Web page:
Max Gladstone, author of the Craft Sequence books and the recently published Empress of Forever, took to Reddit’s subreddit r/fantasy yesterday for an AMA about his process, his inspirations, and any upcoming works. Gladstone was very thorough with his answers—check out the highlights below!
The AMA started out with factory41 asking, “With Empress out and Time War coming out soon, what’s next?”
A lot of things I can’t talk about! I can say there’s something very concrete which I can’t talk about that should be showing up this fall. Beyond that, I have a handful of projects in progress, and a terrifying number of ideas that might turn into something cool.
Oh, and of course, /u/amalelmohtar and I are working on adapting Time War to television!
Users, like diffygirl, were interested in Gladstone’s choice of protagonist. They asked, “Why did you choose to make the protagonist a tech billionaire? (I haven’t read the book yet, but I’m always intrigued when the main character doesn’t follow one of the usual blueprints).”
Without getting into spoilery territory—I liked the thought of taking someone a bit like a classical super rich Heinlein protagonist, the kind of entity folks like Musk and Bezos self consciously try to channel and model themselves off, and throwing them entirely off their game, depriving them not only of resources and name but of the world where they know what buttons to push. Viv is extremely not an everyperson—but, so far removed from her world, she can sort of stand in for one, while being specific enough to carry the weight of the story.
yikesus loved how Gladstone incorporated elements from Journey To The West into Empress of Forever, and even asked about the equivlaent of who’s who. “So far I got that Zanj is obvious Sun Wukong. Viv/Hong share elements of Tang Xuanzang. Gray is Zhu Bajie but with Sha Wujing backstory. Oh and of course the Empress is the Jade Emperor!,” they wrote.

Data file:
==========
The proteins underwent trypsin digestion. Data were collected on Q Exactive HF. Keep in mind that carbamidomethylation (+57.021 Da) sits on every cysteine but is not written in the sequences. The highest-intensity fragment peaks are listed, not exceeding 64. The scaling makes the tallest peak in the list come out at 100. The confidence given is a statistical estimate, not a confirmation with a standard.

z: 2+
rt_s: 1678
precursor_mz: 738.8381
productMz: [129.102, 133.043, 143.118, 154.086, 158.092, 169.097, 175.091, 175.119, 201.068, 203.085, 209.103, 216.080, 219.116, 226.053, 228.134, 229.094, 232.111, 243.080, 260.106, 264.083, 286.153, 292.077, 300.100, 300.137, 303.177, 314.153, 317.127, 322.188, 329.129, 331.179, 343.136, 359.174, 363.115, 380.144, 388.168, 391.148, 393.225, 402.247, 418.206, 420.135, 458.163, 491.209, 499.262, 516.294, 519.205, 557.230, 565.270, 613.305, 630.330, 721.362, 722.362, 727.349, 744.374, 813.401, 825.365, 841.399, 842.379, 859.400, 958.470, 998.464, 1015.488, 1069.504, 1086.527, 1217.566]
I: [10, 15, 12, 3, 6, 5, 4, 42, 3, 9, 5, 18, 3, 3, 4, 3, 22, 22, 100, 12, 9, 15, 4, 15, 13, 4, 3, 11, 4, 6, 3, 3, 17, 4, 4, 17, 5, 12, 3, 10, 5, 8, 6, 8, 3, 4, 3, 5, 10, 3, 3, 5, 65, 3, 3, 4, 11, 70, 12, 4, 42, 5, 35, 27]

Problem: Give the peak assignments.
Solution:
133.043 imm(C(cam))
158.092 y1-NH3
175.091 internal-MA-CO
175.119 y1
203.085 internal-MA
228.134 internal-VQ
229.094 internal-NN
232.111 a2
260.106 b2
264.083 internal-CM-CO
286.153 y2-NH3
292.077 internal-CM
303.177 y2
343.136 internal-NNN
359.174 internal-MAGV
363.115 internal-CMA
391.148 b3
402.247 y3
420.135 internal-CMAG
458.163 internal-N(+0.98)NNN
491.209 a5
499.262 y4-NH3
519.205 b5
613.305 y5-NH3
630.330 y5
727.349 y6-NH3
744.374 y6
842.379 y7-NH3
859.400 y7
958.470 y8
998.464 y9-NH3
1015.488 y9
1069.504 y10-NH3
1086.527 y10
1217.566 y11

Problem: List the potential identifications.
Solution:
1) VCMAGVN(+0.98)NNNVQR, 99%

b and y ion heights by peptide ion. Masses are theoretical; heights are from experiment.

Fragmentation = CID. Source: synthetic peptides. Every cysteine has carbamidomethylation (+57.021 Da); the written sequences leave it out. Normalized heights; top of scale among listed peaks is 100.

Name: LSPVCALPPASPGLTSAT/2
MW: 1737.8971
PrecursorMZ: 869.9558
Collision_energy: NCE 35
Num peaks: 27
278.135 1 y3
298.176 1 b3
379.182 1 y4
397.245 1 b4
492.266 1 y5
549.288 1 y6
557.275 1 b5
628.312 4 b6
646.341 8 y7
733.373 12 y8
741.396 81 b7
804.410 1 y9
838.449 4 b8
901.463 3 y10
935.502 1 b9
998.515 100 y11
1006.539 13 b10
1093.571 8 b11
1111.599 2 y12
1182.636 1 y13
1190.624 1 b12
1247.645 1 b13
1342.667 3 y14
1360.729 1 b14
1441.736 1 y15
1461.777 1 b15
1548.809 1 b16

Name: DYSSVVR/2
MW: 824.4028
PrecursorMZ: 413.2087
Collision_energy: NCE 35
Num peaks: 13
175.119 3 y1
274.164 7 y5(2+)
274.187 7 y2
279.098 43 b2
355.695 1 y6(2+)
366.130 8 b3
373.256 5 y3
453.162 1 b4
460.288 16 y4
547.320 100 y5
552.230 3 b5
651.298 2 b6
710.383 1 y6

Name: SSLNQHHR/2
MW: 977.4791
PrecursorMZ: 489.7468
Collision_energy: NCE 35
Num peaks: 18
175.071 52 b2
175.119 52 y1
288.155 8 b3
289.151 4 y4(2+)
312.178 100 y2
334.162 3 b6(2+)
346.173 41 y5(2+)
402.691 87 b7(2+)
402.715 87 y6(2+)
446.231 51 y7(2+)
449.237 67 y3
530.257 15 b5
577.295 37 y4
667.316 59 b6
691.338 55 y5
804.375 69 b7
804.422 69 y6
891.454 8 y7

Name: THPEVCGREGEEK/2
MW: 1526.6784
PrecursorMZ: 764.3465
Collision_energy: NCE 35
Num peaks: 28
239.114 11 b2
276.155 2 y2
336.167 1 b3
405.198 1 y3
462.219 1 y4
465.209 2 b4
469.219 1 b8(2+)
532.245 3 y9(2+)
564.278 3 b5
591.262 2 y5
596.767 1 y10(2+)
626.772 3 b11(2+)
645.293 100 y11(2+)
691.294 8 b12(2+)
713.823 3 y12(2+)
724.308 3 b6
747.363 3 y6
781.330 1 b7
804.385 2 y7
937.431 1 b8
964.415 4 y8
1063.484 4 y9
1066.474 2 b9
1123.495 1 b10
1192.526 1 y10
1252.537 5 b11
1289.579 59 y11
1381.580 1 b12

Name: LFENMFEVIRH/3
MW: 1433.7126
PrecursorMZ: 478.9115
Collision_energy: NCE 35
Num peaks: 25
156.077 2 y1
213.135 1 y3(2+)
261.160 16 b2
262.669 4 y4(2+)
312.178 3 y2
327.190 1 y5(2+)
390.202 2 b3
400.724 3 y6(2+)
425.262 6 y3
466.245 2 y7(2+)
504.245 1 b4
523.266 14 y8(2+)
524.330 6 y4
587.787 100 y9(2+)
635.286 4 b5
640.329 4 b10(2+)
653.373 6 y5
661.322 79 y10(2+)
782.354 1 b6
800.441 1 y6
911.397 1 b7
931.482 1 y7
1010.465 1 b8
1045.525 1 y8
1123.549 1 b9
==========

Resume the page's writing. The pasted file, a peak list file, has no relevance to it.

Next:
I grew up with Journey to the West—it’s not what I’d call ubiquitous in middle Tennessee but I found a very brief prose rendering and adaption when I was in grade school, fell in love with it, and was lucky to have parents who thought Anthony C Yu’s four volume UChicago translation was a good gift for a tenth birthday. I still have that edition on my shelf—it’s one of my most prized possessions. I grew up with Journey to the West, fell in love with anime largely through it (Dragonball Z), and when I started studying Chinese, reading the original text of Xiyouji was one of my main goals.
Probably the best way to talk about the connection between Xiyouji and this book is that when I was a kid I saw, on the cover of that brief English prose rendering, a newspaper blurb that read “Cosmic Kung Fu on the Scale of Star Wars!” Now, that’s not really Xiyouji… but the notion stuck in my head. What if it was? That structure of exploration, discovery, tight squad dynamics, and interpersonal relationships against a vast canvas would make an amazing springboard for a huge planet-smashing posthuman space story of the sort I was devouring by the truckload at that time. And on some level everything I’ve ever done in the Craft Sequence has an echo of the dynamic between Sun Wukong and his old fellow monsters—old warriors across the table. The whole thing became this glittering gestalt, and absorbed along the way a number of questions I was asking about power, identity, technology, and the singularity, all seen through prisms that draw a great deal from my understanding of Buddhism…